• Rebuilding bones and cartilage 
  • Repairing damaged immune systems
  • Making replacement heart valves.
7 of 11

B1 - You And Your Genes

  • If you were to receive medical treatment with cells grown from stem cells, your body’s immune system would recognise the cells as foreign, and they would be rejected and die.
  • But this would not happen if you received cells with the same genes as your own.
  • This could be done by cloning one of your cells to produce an embryo, then taking stem cells from this.
  • This is called therapeutic cloning. Here are the steps involved:
  • 1. Nucleus taken out of a human egg cell
  • 2. Nucleus from a patient's cell put into the egg cell
  • 3. Egg cell stimulated to develop into an embryo
  • 4. Stem cells taken from the embryo
  • 5. Stem cells grown in a container of warm nutrients
  • 6. Stem cells treated to develop into required cell types.
8 of 11

B1 - You And Your Genes

  • The cloning of human embryos is an issue which raises many questions and arguments.      You need to be able to use your ideas about science to:
  • Clearly state what the issues are. For example, some human embryos will be destroyed during the cloning process
  • Summarise different views that might be held. For instance, some people think that destroying human embryos this way is murder. Others believe it is furthering our knowledge of science for the benefit of everyone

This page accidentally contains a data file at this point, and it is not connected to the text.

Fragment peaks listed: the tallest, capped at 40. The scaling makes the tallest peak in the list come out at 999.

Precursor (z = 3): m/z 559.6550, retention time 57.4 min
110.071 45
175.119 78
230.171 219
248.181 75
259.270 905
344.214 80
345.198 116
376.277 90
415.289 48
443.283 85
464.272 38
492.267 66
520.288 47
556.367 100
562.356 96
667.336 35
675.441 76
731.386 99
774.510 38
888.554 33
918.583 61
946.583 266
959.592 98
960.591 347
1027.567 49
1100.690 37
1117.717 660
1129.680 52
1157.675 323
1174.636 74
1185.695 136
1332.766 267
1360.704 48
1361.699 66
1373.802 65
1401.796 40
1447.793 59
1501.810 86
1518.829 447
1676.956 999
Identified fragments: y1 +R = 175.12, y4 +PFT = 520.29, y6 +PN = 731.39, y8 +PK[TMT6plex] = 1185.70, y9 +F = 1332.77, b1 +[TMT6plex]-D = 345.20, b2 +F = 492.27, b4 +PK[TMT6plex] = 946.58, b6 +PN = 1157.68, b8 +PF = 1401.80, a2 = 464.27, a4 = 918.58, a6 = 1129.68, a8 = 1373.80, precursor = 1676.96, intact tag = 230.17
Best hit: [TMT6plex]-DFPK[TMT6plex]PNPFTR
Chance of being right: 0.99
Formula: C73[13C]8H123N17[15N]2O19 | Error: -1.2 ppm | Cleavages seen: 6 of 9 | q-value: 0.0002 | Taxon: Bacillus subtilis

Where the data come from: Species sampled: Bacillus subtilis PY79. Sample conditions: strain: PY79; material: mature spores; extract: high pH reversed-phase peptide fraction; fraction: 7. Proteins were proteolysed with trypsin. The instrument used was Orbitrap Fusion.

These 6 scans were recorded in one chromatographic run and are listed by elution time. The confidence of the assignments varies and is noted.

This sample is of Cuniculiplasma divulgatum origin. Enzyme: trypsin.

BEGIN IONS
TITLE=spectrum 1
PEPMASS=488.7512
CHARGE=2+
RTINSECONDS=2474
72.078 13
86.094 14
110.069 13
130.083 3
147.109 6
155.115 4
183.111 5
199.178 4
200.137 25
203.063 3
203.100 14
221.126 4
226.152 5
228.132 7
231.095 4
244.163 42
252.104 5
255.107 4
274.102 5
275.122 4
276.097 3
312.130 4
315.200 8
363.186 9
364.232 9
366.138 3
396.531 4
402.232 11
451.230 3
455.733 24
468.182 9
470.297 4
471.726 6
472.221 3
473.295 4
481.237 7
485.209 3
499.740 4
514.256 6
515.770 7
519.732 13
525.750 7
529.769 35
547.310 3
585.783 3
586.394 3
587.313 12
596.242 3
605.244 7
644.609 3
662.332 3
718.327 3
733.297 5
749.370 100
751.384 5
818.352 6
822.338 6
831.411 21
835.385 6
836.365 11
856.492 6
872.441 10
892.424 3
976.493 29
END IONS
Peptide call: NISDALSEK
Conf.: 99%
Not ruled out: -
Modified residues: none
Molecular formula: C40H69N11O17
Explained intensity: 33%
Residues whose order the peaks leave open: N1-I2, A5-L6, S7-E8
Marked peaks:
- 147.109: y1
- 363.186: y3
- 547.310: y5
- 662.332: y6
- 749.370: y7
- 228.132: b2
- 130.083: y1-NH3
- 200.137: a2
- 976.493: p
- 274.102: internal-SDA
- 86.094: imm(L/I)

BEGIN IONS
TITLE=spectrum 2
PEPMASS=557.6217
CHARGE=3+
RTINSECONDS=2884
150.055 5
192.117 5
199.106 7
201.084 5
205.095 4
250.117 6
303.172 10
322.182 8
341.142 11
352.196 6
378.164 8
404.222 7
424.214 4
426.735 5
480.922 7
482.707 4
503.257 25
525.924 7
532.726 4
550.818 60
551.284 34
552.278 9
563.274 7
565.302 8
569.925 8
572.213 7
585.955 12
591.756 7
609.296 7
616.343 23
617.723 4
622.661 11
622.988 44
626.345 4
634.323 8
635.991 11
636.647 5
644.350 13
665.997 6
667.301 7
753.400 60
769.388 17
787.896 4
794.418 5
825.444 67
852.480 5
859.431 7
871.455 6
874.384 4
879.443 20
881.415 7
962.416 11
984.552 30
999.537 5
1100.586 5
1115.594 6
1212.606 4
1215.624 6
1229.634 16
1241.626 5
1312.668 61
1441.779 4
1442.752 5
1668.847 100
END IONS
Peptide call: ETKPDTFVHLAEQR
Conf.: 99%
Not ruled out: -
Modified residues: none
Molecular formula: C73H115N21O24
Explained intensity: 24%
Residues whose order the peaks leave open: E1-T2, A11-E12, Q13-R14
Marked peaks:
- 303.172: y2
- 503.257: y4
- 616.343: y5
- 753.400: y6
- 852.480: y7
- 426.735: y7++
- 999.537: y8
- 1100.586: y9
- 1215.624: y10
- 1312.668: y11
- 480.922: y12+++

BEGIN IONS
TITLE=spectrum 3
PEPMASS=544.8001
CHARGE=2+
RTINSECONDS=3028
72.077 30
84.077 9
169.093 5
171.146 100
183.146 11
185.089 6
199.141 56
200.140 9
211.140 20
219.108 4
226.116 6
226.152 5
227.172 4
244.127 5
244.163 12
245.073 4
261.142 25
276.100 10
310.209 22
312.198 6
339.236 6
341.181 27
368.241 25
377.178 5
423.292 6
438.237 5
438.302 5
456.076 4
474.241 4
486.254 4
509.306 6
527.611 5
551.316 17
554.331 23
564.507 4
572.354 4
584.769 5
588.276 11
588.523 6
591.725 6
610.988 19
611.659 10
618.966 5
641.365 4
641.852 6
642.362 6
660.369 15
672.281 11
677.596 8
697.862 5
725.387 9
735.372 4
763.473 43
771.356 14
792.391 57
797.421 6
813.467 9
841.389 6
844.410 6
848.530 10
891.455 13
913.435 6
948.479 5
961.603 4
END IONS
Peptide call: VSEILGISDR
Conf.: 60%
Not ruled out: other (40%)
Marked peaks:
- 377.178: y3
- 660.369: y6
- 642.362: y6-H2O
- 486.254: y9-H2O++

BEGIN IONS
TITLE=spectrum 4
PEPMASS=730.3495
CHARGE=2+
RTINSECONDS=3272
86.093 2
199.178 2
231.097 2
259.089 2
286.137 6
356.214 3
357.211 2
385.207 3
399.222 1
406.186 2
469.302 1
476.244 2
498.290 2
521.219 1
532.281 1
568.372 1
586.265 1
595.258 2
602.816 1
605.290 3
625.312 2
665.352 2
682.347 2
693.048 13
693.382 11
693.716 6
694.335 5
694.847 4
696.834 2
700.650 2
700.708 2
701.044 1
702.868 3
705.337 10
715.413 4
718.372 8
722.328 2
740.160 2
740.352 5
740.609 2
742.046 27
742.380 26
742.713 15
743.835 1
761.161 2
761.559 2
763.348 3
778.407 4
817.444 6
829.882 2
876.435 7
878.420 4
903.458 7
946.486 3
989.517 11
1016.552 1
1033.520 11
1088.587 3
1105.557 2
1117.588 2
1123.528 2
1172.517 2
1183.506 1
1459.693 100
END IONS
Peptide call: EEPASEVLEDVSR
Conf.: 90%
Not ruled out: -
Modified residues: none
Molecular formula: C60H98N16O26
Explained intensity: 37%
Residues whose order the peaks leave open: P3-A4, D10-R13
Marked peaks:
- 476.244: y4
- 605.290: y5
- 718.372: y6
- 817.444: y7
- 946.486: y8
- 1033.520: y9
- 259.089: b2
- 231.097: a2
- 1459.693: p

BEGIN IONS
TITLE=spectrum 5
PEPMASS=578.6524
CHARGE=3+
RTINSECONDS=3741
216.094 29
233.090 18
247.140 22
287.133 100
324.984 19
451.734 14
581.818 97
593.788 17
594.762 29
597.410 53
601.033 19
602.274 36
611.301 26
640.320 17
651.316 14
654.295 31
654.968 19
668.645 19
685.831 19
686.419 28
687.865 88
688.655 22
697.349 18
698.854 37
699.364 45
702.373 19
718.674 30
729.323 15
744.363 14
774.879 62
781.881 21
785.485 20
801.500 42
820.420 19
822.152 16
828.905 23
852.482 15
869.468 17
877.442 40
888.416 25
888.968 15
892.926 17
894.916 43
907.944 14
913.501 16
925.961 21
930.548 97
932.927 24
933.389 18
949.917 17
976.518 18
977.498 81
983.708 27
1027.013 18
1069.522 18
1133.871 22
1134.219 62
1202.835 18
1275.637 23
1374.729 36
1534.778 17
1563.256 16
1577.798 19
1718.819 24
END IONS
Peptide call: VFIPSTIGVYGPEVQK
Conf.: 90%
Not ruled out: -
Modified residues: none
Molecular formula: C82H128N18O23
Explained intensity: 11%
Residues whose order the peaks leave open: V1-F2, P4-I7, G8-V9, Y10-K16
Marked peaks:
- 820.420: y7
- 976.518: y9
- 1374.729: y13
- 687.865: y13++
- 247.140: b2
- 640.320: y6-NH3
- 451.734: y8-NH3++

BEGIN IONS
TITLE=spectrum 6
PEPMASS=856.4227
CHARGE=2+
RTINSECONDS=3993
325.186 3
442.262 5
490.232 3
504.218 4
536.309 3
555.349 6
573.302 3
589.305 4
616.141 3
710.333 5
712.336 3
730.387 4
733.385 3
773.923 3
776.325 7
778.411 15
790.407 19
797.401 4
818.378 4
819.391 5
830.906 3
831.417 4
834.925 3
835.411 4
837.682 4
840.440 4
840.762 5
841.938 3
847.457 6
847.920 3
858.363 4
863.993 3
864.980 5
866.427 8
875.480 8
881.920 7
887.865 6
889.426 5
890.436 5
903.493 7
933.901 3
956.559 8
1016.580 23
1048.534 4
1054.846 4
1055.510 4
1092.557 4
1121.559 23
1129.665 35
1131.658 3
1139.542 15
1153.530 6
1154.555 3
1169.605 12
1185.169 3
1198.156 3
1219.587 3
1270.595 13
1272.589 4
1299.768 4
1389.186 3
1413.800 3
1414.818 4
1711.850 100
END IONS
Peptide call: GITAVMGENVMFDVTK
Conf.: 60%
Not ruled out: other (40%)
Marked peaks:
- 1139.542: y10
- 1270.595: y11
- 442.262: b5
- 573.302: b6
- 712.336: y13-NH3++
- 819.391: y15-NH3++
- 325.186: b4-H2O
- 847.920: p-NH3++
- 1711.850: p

• Identify and develop arguments based on the idea that the right decision is the one that has the best outcome for the majority of the people involved. For example, even though a few embryos will be destroyed, many people will be free from suffering and cured of diseases that are currently incurable
  • Identify and develop arguments based on the idea that certain actions are very hard to justify because they are considered unnatural and wrong. For example, some people think that no matter what the benefits are of curing a disease, we should not clone embryos because destroying human life is always wrong.
9 of 11

B1 - You And Your Genes

Embryo transplants

  • A developing embryo is removed from a pregnant animal at an early stage, before its cells have had time to become specialised.
  • The cells are separated, grown for a while in a laboratory then transplanted into host mothers.
  • When the offspring are born, they are identical to each other and to the original pregnant animal.
  • They are not identical to their host mothers because they contain different genetic information.
  • Fusion cell cloning- Fusion cell cloning involves replacing the nucleus of an unfertilised egg with one from a different cell.
  • The replacement can come from an embryo.
  • If it is from an adult cell, it is called adult cell cloning.
10 of 11

B1 - You And Your Genes

  • 'Dolly the sheep' was the first mammal to be cloned using adult cell cloning. She was born in the UK in 1996 and died in 2003. Here is how she was produced:
  • 1.An egg cell was removed from the ovary of an adult female sheep, and its nucleus removed
  • 2.The nucleus from an udder cell of a donor sheep was inserted into the empty egg cell
  • 3.The fused cell then began to develop normally, using genetic information from the donated DNA
  • 4.Before the dividing cells became specialised, the embryo was implanted into the uterus of a foster mother sheep. The result was Dolly, who was genetically identical to the donor sheep.
11 of 11

Comments

No comments have yet been made

Similar Science resources:

See all Science resources »See all You And Your Genes resources »